Image of Stephen Dedalus, near the start of Joyce's Ulysses, wandering along the shore muttering "signatures of all things I am here to read" (or something like that). Connected with his interest in Thomas Aquinas' theory of artistic beauty as consisting of "integritas, consonantia, claritas", or "beauty, wholeness, harmony and radiance." & this linked with his (Joyce's/Stephen's?) idea that the artist pays attention to the quiddity of particular things : their unique substantial particular essence, their character, their individuality. Similar to Russian poet Nikolai Gumilev's Acmeist dictum (developed about the same time, early 20th century), that the poet must evoke and celebrate the "chasteness" of things - their inherent value as "creatures", the individual value and dignity of particular things, large or small, humble or great.
We each have our irreducible personhood, our unique thumbprint. And I think somehow that the rage of Yahweh, as presented in the Bible, is the rage of a Creator speaking through his universe, his cosmos - challenging the merely human urge for domination (so evident in human history). Yahweh stands up and rages at those Pharaohs and Assyrian kings and Philistine giants who are themselves raging to impose their will on their peoples - to command and lead their cultures by sheer force & violence. The Biblical Yahweh would check them all, as He reigns in the waves of the sea, and sets their bounds.
& I think of Jesus's mysterious declaration about John the Baptist : "from the days of John until now, the Kingdom of God has come by violence, and violent men take it by force. But it shall not be so with you."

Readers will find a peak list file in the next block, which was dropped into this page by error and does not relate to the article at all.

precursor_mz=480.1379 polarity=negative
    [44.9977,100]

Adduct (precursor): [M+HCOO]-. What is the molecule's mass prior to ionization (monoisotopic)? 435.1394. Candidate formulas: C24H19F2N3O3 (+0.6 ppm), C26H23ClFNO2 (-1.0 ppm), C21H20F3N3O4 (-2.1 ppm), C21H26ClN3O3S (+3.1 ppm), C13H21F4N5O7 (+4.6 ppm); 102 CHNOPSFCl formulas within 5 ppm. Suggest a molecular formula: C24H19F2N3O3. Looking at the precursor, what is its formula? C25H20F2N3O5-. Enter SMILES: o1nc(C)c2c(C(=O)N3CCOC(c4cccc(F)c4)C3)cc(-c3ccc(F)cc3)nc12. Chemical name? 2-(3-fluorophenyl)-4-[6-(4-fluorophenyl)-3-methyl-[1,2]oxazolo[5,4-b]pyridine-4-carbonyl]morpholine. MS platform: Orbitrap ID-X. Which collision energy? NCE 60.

Thinking also of the righteous rage of John the Baptist : this strange, liminal preacher, who heads out to the "waste places" of the Jordan river delta, where it spreads into the Dead Sea (like other semi-wild, swampy, undeveloped delta regions - like the Mississippi Gulf, or the Danube outlet) - & from this point of wilderness & freedom, sets out to stop the time & history & culture & political order of Israel in its tracks. He is not part of the priestly orders, not even associated with the desert communities (like Qumran) : he is alone, he is a "voice crying in the wilderness". he goes to the delta of waters in the desert to preach an apocalyptic end-time warning, and to establish his baptism - a seal of the repentant soul, committed to a change of ways. And prophesying that "one greater than I is coming to judge Israel"....
This rage of the lone prophet seems to embody or transmit the rage of the Creator : a stance which transcends the flow of history and cultural violence & corruption : the coming-to-surface of that divine Personhood who says to Moses, when he asks : "Tell them I am that I am has sent you."
What I'm circling vaguely around here is this idea of a divine manifestation - an intervention of God which stops time & history in order to lift up & repair the quiddity, the dignity, of His own Creation. This, it seems to me, starts to get at, or at least approach, the deep plot of the "sacred drama" of world history : framed by the thumbprint of a mysterious Presence.... invisible, but so close... a "still, small voice" emitted through our own bones...
Stevens, again (from "The Idea of Order at Key West") :
Oh! Blessed rage for order, pale Ramon,
The maker's rage to order words of the sea,
Words of the fragrant portals, dimly-starred,
And of ourselves and of our origins,
In ghostlier demarcations, keener sounds.